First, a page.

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Obergefell v. Hodges did not extend the rigor of the Equal Protection Clause to "sexual orientation" as a protected class. The case is about the right to marry by obtaining a license from the state, not a right to be free of discrimination on the basis of sexual orientation. The Court's rhetoric, however, will boost officials eager to take the next step for sexual equality. Not only did Obergefell speak of gays and lesbians as a class and wrote empathetically about them, but in dicta twice said that being gay or lesbian is an immutable characteristic. Accordingly, it can be expected that a few lower court judges - ones liberally inclined - will declare sexual orientation a "suspect class" under the Equal Protection Clause. True, the Court in Obergefell was intentional in not taking this step. But, from experience, we should assume that a few jurists will be unable to restrain themselves and will take the step not taken in Obergefell.

Are the new marital rights in Obergefell necessarily in conflict with religious liberty? The civil law can protect the right of same-sex couples to marry while at the same time safeguard the right of religious person and organizations not to recognize these marriages. This will entail, not moral agreement or even mutual civility, but a commitment to the principle that neither claimant should enlist the power of the state to get the other to renounce their core beliefs or to act contrary to them.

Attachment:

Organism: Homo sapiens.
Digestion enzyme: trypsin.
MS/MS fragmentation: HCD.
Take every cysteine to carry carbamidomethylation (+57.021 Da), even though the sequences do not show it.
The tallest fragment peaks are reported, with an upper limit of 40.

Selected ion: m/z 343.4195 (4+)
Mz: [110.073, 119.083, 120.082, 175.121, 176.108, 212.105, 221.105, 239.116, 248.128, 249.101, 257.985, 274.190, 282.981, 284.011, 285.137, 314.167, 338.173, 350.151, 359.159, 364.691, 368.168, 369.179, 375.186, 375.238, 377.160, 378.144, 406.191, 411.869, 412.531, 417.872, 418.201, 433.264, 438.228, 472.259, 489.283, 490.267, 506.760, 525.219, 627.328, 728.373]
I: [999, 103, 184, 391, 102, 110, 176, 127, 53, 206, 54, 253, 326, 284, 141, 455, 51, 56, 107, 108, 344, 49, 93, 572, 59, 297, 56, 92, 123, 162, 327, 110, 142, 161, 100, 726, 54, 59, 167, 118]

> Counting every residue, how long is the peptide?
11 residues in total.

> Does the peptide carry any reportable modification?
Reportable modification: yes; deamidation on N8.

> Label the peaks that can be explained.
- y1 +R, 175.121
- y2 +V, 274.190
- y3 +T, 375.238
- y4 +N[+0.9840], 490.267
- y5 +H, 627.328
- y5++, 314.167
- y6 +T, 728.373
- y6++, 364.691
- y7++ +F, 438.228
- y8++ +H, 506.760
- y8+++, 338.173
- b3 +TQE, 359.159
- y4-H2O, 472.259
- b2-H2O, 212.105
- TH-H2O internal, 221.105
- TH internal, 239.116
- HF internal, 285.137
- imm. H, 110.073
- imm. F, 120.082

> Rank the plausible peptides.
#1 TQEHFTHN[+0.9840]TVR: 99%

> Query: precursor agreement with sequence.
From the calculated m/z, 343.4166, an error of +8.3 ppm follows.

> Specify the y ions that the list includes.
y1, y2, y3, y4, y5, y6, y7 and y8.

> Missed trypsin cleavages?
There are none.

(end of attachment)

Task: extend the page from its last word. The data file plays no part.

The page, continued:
Gay and lesbian groups, however, insist that reform not stop with respectful treatment by the government. In important private transactions, such as employment, housing, commerce, and education, both religious and gay claimants want not to be judged adversely on account of their core self-identity, religious, in one instance, homosexual, in the other. Our society has responded by enacting laws to regulate these important transactions in the private sector. The statutes, of course, are known as Civil Rights Acts requiring nondiscrimination in regard to certain historically oppressed classes.

We now come to the push to add "sexual orientation" to our nation's venerable civil rights laws. As representative bodies consider doing so, what is to be done when the protection of sexual orientation conflicts with religion freedom? Both should be seen as legitimate rights-claims, and society's task is to balance the two with the aim that both rights be harmonized where possible so that both are substantially realized. This framing avoids the bias that it is the religious claimant who is asking for a special exemption from the prevailing standard of equality that is binding on everyone else. The religious are not asking to be elevated above the common good, and it is prejudice to so presume. The religious claimants are asking only that their claim to liberty be weighed on its merits over against the liberty claim asserted by gays and lesbians.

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